COLUMN-The spike before the slump? Australian coal exports to China soar in May: Russell

(The opinions expressed here are those of the author, a columnist for Reuters.)

* GRAPHIC - Newcastle Weekly coal price vs. China domestic price:

LAUNCESTON, Australia, May 28 (Reuters) - Australia’s coal exporters are bracing for a slump in shipments to China, making it somewhat ironic that May is likely to be the strongest month in nearly two years for Chinese imports from Down Under.

Traders are expecting that China’s coal imports may fall in coming months amid moves by Beijing to restrict cargoes to protect the domestic mining industry and prices.

While the port restrictions are expected to apply to all coal exporters, including China’s major suppliers of Indonesia, Australia and Russia, it’s also possible that Australian cargoes may suffer more given the ongoing political tensions between Beijing and Canberra.

China has already imposed a ban on meat imports from four Australian processors, a massive tariff on barley that effectively ends the trade, and has threatened other measures amid Beijing’s displeasure at Canberra advocating for an international investigation into the origins of the novel coronavirus in the Chinese city of Wuhan.

But while Australia’s coal exports to China may be under the threat of restrictions in coming months, the current month is on track to see the highest level of imports since July 2018.

China’s imports from Australia were estimated at 10.45 million tonnes in May, according to vessel-tracking and port data compiled by Refinitiv.

The data was filtered to show only cargoes that have already been discharged or that will have unloaded by the end of the month.

The final figure is still subject to revision but assuming it is close to the current estimate, May’s imports from Australia would be up 56% from 6.7 million tonnes in April and up 20% from 8.71 million tonnes in May last year.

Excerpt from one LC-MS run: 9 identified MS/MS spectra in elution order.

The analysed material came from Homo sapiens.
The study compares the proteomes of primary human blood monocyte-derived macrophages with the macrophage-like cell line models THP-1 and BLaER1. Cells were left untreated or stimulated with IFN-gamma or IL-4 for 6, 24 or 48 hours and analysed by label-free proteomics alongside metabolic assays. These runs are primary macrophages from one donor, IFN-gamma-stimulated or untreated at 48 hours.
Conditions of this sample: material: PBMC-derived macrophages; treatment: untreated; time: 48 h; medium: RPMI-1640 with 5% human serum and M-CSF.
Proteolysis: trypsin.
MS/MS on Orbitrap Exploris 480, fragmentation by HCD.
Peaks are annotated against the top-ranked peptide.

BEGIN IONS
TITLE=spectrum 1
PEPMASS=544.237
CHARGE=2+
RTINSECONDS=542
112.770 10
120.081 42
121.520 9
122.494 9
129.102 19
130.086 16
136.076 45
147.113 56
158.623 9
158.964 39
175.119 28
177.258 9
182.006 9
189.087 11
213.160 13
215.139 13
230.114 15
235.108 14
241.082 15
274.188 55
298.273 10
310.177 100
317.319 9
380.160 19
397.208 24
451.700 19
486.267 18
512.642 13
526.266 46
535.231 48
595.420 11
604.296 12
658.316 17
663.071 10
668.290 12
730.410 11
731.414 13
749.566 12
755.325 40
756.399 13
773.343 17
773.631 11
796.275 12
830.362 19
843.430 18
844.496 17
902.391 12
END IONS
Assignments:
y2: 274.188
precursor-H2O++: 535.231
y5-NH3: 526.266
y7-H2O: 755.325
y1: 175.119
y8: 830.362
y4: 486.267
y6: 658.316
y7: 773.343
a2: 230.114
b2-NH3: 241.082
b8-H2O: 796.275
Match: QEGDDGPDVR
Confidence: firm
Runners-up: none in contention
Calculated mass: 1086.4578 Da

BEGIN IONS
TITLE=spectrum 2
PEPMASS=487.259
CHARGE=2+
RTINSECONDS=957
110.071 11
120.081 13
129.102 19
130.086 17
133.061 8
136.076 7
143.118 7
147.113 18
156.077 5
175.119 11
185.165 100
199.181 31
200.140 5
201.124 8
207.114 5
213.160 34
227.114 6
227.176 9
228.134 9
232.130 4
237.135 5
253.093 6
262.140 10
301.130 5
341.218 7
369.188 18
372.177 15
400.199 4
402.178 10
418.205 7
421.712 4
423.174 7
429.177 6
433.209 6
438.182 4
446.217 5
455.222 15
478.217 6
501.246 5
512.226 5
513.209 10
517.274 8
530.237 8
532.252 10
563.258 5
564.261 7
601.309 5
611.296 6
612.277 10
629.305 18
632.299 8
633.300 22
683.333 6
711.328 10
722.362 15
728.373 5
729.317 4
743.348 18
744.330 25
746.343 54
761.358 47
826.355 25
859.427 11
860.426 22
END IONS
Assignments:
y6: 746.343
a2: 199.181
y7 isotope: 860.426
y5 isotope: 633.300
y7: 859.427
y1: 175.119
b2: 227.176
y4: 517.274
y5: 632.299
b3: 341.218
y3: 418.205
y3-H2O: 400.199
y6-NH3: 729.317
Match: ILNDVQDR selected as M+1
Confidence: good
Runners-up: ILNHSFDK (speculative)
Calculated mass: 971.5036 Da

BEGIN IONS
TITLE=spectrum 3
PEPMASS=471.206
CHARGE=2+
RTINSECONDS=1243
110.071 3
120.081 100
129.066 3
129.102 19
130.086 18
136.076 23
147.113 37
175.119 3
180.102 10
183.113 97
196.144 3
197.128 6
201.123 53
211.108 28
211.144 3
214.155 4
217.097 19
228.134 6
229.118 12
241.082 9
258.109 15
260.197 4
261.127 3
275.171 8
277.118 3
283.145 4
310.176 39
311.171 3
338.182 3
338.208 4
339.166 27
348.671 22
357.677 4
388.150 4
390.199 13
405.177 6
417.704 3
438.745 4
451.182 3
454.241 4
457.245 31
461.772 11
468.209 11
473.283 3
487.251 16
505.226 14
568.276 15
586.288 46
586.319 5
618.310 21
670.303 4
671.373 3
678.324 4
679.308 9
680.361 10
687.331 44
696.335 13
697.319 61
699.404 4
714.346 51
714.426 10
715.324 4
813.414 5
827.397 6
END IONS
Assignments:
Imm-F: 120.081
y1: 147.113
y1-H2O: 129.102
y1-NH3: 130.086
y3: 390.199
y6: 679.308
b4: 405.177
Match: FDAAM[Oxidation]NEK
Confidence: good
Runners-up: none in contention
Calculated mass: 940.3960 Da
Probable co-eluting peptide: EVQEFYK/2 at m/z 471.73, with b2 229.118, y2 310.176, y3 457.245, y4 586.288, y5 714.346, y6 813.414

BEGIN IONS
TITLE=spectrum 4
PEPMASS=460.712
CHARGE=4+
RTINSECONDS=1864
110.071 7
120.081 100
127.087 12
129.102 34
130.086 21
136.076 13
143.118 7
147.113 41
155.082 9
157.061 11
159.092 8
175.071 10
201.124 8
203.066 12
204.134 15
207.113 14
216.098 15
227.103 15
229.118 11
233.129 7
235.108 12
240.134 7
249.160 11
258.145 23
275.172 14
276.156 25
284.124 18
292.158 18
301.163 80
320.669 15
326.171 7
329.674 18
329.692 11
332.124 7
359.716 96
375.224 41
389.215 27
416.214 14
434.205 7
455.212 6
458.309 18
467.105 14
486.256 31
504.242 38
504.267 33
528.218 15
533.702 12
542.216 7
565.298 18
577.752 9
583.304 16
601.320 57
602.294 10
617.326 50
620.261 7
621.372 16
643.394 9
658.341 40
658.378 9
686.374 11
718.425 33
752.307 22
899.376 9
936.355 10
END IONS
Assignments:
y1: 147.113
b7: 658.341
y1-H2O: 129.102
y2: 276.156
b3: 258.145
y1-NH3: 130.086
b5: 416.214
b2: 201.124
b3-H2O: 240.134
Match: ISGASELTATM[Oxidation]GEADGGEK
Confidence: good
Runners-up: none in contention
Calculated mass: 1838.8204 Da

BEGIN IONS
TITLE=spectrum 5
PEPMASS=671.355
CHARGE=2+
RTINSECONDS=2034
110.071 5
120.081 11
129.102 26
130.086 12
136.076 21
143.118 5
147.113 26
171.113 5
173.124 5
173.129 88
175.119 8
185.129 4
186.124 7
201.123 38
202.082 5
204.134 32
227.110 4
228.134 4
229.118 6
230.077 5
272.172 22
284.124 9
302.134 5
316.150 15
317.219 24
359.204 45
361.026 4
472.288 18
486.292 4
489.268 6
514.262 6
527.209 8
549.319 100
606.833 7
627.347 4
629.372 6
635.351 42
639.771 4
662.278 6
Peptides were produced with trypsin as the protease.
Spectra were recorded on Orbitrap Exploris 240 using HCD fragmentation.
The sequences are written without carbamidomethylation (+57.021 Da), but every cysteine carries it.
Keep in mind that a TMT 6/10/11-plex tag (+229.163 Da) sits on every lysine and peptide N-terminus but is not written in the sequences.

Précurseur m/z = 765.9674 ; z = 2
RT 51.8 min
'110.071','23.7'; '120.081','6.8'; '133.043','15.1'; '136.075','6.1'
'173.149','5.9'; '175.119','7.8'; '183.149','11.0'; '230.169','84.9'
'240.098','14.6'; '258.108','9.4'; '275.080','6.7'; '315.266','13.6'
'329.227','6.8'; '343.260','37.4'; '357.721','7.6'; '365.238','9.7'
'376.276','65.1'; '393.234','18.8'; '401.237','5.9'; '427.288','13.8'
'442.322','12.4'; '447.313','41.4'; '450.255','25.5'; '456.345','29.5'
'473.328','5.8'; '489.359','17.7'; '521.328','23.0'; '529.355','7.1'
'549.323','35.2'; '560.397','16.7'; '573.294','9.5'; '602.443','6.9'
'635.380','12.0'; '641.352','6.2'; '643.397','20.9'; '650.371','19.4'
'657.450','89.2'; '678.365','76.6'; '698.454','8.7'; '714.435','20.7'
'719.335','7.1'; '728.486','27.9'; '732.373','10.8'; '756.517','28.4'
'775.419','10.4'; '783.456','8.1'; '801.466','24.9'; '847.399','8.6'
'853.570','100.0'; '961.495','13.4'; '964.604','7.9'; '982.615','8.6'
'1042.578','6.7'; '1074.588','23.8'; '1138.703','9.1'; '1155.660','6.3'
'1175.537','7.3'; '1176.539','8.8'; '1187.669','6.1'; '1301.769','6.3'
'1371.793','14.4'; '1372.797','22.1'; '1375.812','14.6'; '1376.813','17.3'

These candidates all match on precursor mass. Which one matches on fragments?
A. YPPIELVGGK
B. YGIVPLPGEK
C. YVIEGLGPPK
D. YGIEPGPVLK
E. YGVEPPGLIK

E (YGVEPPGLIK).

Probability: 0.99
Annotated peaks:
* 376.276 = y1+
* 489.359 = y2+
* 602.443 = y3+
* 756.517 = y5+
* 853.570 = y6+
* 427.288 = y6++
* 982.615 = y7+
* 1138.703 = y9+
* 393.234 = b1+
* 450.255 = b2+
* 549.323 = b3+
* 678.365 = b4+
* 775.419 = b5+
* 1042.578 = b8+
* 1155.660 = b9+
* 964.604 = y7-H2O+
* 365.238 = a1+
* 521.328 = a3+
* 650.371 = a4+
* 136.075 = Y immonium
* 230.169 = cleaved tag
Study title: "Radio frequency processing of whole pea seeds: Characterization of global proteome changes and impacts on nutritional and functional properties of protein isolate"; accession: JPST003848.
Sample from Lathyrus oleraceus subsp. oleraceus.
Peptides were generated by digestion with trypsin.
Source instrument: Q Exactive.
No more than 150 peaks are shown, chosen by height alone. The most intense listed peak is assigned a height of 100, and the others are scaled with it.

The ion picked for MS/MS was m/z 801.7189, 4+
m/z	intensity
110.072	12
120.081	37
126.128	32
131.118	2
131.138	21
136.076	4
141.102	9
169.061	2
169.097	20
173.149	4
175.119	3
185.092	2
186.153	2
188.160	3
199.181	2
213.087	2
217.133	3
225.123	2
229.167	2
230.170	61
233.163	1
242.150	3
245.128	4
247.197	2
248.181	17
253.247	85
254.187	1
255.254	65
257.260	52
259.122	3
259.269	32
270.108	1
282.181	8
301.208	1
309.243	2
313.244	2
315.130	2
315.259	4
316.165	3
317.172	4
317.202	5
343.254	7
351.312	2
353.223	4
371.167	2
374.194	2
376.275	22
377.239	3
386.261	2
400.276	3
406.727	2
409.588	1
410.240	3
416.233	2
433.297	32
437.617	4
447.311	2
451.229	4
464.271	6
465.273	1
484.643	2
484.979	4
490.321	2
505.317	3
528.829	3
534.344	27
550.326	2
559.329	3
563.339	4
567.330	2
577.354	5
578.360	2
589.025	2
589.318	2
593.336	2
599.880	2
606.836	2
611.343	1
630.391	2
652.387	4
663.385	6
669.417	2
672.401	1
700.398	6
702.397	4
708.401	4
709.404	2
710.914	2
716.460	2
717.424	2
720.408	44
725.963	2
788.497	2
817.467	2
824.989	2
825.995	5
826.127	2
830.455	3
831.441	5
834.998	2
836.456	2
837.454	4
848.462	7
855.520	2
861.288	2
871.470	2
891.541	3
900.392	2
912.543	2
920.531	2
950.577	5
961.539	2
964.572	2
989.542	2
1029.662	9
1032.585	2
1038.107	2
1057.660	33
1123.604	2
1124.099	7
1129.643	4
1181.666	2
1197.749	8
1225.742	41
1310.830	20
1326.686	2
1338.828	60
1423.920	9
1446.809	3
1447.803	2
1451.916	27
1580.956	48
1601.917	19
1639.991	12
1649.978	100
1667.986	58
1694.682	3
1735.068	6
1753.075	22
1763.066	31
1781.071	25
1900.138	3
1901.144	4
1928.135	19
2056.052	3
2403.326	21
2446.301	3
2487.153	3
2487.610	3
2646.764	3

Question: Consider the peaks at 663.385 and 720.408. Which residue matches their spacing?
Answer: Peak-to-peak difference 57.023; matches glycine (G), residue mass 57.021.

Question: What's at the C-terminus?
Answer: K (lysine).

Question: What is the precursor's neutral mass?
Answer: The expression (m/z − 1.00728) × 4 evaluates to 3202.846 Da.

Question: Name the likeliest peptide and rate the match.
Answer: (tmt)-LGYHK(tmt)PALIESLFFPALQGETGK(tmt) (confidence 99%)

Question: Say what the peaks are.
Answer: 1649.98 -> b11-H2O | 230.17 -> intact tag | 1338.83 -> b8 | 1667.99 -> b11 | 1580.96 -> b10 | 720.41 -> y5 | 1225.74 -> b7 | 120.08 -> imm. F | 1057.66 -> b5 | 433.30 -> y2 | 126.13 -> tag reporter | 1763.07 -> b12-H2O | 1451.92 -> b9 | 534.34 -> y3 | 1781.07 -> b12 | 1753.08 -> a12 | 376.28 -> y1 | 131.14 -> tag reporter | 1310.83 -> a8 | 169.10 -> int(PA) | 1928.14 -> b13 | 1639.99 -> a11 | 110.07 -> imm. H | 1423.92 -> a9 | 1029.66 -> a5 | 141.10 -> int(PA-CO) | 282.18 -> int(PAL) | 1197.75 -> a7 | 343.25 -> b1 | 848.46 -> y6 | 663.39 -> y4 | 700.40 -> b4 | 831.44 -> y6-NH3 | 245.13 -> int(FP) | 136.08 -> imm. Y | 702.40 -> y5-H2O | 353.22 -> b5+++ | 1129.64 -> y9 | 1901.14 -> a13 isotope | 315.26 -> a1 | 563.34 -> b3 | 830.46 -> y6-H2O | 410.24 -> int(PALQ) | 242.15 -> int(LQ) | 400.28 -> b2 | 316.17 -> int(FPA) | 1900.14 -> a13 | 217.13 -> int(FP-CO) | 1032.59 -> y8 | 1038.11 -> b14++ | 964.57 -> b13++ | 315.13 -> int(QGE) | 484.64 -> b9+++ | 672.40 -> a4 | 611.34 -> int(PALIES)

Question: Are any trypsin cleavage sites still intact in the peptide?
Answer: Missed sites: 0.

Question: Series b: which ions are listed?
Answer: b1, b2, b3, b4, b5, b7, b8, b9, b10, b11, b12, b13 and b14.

There is likely some catch-up at work in the May figures, given imports from the February to April period were likely lower because of the economic lockdown across much of China as the country battled to contain the spread of the coronavirus.

It’s also likely that the sharp declines in the price of both thermal and coking coal encouraged Chinese traders, utilities and steel-makers to buy more.


The weekly index for thermal coal at Newcastle Port , as assessed by commodity price reporting agency Argus, dropped from a year-to-date high of $69.59 a tonne in mid-January to a low of $49.15 in the week ended May 7, the weakest price since January 2016.

Coking coal contracts traded on the Singapore Exchange, which mirror the free-on-board price in Australia, tumbled to a 3-1/2 year low of $107.97 a tonne on May 1, down 33.3% from the year-to-date peak of $161.99 on March 3.

While the fall in coal prices may have prompted Chinese traders to buy more, it also likely to have been a contributing factor in moves to restrict imports.

Chinese domestic thermal coal prices have also come under pressure, with the benchmark price of the fuel at Qinhuangdao SH-QHA-TRMCOAL dropping to the lowest since August 2016 at the end of April.

The price slumped to 467 yuan ($65.22) a tonne on April 30 and stayed at this level until May 12, when it started to recover, ending at 547 yuan on Wednesday.

This is still lower than the peak so far this year of 573 yuan a tonne in late February, but is back within the range of 520 yuan to 580 yuan that is believed to be the unofficial target preferred by Beijing as it keeps coal mines profitable without raising fuel costs too high for utilities.

Still, the 17% rally in domestic thermal coal prices in China in just over two weeks does raise some interesting possibilities.

The rally was likely driven, at least partly, by the threat of restrictions on imports. Will the threat be sufficient, or will there have to be follow-through to convince the market that the authorities will take action to protect domestic miners?

Editing by Richard Pullin